Somalia's beleaguered U.N.-supported government says the country is in danger of being taken over by Islamist militants with ties to al-Qaida.  It has sent out an appeal for neighboring countries to intervene militarily in Somalia within the next 24 hours.  

Speaking to reporters in the capital Mogadishu Saturday, Somali Parliament Speaker Sheik Aden Mohamed Nur "Madobe" made a startling appeal.

The speaker says the government has been weakened by rebel forces and now needs military intervention from Somalia's neighbors - Djibouti, Ethiopia, Kenya, and Yemen - in the next 24 hours.  

Echoing remarks made by Somali President Sheik Sharif Sheikh Ahmed in recent days, Madobe says the government is fighting al-Qaida, which has established bases in Somalia and is determined to take over the country.  

Reports say two days of heavy fighting in north Mogadishu between government and pro-government forces and Islamist insurgent groups, led by al-Qaida-linked al-Shabab and its ally Hisbul Islam, have prompted thousands of people to flee from the area.   The neighborhoods currently under siege once provided refuge for residents fleeing violence in other parts of the capital.  Both warring sides are claiming victory, but there has been no independent confirmation.

Late Friday, gunmen kidnapped and killed Mohamed Hussein Adow, a lawmaker close to President Sharif.  He was the third government official to be killed violently in as many days.  On Thursday, the country's security minister, Omar Hashi Aden, died in a suicide bombing at a hotel in Beletweyne near the border with Ethiopia.    

Ethiopia withdrew its troops from Somalia in January after an unpopular two-year military intervention to prop up Somalia's weak secular government.  A moderate Islamist president was elected by an expanded Somali parliament to lead a new unity government made up of Islamists and secular politicians.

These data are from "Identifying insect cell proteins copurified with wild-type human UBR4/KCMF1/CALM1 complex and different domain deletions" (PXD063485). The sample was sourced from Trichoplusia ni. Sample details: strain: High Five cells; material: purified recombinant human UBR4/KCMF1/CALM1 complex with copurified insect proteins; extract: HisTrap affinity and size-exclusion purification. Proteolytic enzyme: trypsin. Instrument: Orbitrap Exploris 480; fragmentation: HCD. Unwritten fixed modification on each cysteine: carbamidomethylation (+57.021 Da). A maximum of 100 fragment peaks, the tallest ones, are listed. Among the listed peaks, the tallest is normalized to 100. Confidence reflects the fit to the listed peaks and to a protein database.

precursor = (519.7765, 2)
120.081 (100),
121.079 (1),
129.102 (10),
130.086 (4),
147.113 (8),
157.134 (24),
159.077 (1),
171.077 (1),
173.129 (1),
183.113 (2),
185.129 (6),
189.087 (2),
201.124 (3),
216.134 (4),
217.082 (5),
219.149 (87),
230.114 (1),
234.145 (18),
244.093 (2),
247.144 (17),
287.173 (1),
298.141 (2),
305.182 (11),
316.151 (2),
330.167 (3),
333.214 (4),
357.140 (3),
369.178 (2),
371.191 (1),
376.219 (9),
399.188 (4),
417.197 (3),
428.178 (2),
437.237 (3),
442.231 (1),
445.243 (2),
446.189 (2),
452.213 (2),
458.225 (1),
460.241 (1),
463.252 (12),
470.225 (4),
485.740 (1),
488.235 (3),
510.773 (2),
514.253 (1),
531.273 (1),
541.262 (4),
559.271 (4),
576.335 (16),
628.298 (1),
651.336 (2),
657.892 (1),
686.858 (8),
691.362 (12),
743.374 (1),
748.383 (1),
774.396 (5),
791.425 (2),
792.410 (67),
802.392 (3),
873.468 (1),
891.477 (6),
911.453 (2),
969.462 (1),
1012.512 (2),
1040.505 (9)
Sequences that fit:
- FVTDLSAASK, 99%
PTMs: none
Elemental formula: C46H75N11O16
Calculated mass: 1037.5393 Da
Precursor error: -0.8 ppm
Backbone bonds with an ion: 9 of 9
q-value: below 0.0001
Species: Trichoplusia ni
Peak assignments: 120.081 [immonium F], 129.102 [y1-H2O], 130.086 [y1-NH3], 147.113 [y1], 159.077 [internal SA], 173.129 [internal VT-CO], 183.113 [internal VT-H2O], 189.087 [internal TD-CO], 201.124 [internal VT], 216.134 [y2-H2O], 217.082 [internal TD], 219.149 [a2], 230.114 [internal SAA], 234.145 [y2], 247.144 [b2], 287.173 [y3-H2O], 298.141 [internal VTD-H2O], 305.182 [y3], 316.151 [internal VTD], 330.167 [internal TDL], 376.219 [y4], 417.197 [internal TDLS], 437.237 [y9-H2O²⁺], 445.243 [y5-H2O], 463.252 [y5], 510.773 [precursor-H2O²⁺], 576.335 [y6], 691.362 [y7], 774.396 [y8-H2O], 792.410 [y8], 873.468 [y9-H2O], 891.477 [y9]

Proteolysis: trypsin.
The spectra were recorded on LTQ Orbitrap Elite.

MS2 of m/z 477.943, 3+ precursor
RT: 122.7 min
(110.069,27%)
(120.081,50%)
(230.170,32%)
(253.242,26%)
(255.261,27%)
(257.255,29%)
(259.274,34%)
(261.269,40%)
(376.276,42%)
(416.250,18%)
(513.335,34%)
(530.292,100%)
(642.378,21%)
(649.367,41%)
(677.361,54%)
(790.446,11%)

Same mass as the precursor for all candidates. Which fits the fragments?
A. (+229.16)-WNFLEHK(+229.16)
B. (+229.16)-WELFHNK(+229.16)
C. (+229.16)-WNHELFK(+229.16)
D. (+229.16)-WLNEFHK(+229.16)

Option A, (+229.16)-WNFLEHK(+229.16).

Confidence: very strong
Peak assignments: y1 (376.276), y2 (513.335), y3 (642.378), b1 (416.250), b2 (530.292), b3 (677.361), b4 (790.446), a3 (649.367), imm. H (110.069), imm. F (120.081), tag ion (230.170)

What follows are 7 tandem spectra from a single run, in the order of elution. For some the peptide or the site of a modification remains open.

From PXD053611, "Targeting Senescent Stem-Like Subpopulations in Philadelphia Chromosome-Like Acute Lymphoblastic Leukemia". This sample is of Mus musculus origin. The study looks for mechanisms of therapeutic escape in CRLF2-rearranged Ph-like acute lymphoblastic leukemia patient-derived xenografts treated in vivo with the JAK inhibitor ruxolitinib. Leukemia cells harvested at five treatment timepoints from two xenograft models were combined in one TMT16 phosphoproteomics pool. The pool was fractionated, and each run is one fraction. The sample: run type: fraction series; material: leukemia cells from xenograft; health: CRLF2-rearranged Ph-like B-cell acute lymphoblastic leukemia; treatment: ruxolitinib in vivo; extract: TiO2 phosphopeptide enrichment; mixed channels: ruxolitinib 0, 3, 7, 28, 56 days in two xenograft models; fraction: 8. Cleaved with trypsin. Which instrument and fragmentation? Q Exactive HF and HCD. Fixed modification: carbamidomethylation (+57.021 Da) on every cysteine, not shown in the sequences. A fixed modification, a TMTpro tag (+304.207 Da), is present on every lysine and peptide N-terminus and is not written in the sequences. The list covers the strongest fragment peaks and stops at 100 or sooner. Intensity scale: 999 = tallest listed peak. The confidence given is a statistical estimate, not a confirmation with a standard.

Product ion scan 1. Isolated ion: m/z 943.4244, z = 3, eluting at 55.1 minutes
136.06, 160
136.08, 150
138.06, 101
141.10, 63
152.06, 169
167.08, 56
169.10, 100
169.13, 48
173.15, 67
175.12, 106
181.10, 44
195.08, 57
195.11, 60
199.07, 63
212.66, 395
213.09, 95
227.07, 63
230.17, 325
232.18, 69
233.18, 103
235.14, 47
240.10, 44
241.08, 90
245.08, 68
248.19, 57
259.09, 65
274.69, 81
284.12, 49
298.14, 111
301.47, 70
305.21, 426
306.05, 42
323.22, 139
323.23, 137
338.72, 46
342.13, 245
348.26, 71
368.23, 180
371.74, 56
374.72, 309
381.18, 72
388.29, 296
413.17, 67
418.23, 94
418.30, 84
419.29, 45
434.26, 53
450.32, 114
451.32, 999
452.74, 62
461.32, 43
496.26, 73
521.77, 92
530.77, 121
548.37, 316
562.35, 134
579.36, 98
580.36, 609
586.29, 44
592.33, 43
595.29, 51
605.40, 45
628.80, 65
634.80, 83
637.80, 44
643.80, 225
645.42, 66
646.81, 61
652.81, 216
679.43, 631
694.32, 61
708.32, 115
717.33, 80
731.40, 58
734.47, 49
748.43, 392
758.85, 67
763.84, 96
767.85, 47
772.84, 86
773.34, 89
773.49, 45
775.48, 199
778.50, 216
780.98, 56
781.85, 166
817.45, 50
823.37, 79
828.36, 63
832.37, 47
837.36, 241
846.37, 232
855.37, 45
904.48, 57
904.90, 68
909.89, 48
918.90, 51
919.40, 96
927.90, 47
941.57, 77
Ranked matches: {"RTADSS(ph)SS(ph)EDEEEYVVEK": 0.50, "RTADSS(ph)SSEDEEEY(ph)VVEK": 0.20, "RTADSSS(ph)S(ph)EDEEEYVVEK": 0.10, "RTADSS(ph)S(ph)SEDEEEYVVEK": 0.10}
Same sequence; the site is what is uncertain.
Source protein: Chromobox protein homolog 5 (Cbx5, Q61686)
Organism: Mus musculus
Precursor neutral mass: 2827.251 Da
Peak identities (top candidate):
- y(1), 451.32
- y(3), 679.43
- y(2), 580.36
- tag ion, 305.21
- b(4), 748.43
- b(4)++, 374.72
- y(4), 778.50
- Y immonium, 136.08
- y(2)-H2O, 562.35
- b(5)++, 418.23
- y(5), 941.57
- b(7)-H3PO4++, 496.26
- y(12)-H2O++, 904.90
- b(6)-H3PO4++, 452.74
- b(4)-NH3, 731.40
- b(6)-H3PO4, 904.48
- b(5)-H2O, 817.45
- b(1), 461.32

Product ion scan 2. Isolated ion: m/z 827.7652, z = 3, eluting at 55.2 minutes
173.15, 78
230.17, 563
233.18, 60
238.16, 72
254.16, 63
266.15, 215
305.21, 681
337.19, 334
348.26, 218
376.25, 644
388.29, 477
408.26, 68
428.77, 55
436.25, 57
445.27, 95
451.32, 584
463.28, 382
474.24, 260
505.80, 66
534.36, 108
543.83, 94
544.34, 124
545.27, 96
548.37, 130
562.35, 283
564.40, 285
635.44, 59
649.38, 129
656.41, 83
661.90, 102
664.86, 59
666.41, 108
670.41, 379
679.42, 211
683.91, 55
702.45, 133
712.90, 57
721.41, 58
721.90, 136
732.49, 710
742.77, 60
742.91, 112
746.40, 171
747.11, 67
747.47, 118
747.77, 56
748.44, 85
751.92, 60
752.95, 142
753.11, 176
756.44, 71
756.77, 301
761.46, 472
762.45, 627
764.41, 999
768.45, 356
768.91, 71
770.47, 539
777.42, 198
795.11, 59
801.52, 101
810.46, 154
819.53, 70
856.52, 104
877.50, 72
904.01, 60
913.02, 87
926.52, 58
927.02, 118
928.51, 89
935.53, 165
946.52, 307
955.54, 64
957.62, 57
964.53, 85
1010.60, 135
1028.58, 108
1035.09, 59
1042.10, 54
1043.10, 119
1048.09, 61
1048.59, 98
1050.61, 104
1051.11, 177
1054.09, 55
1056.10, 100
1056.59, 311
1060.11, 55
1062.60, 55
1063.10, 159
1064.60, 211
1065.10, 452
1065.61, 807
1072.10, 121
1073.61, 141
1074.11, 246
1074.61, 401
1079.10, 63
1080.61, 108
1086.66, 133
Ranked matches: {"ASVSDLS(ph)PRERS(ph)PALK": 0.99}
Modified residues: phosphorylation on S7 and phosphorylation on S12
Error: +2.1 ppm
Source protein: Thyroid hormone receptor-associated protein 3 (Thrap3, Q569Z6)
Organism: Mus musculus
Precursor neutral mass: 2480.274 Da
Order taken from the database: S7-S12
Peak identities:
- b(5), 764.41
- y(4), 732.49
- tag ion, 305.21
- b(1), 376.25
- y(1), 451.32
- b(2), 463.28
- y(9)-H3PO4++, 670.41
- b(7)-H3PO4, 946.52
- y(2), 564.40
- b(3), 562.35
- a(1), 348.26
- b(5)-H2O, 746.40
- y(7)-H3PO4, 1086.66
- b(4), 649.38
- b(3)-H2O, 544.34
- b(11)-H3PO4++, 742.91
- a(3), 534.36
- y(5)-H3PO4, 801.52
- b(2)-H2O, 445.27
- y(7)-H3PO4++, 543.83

But hard-line Islamists have rejected the government as being pro-Western.  Hundreds of foreigners have been seen fighting alongside the rebels in recent months, prompting fears that al-Qaida is providing the support the rebels need to oust the government.

Despite repeated denials from the government in Addis Ababa, Ethiopia is believed to have already deployed hundreds of troops back into Somalia in recent weeks to counter the growing military strength of al-Shabab.  Ethiopia is also said to have given training to pro-government militias now fighting on the frontlines.

Meanwhile, the Somali government and the United States charge that Ethiopia's arch enemy in the region, Eritrea, is fanning violence by providing arms and weapons to Somali extremists as part of a continuing proxy war against Ethiopia.

On Friday, Kenya, which suffered two al-Qaida-related terrorist attacks on its soil in 1998 and 2002, indicated that it was willing to consider sending troops to Somalia.  Kenya's Foreign Minister Moses Wetangula said the threat posed by Somali militants was too great to ignore.

"We will not sit back and watch the situation in Somalia deteriorate beyond where it is.  We have a duty - a constitutional duty as a country and as a government - to protect our strategic interests including our security," he said.

Horn of Africa analysts and observers have long warned that the conflict in Somalia had the potential to trigger a wider regional war.